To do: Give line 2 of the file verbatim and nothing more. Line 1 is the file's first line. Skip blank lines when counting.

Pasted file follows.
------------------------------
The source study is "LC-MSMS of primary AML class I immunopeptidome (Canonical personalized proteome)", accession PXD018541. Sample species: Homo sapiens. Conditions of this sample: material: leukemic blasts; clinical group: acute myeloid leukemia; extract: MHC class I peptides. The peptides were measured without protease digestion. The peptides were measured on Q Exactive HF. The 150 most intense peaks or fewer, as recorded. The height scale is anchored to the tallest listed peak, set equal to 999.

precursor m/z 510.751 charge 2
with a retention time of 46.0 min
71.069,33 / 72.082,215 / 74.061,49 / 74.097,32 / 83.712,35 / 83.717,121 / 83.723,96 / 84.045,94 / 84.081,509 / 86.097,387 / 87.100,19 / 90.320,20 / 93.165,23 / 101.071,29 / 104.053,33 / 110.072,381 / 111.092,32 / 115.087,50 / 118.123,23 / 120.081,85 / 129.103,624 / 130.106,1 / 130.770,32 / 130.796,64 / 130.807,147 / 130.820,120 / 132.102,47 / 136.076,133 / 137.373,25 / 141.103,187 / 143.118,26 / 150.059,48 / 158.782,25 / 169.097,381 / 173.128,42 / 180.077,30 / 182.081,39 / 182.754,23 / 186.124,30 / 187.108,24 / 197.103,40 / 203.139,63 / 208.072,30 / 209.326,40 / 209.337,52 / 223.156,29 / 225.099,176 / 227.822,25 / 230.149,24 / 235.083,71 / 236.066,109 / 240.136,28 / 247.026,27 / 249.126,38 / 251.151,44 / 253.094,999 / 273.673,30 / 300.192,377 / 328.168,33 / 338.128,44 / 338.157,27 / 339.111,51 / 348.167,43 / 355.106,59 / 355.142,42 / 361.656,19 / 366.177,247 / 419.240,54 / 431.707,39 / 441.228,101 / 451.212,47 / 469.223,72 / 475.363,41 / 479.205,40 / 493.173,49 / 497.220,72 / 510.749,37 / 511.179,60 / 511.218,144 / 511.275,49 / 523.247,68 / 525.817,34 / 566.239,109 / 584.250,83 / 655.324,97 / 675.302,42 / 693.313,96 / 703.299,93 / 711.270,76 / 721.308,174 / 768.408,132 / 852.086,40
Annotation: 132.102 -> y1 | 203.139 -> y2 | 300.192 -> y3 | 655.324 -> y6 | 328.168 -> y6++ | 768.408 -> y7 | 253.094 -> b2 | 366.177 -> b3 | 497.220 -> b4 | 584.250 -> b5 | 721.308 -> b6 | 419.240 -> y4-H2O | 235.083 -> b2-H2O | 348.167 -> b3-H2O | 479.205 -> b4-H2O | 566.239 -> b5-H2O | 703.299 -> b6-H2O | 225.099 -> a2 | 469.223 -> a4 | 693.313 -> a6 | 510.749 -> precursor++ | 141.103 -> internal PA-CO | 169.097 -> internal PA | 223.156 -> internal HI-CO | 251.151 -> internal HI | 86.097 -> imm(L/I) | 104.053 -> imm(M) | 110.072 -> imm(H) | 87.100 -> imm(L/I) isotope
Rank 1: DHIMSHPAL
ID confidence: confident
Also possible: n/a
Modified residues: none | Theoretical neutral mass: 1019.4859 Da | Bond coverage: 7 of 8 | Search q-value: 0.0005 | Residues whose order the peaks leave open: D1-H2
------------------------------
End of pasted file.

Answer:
precursor m/z 510.751 charge 2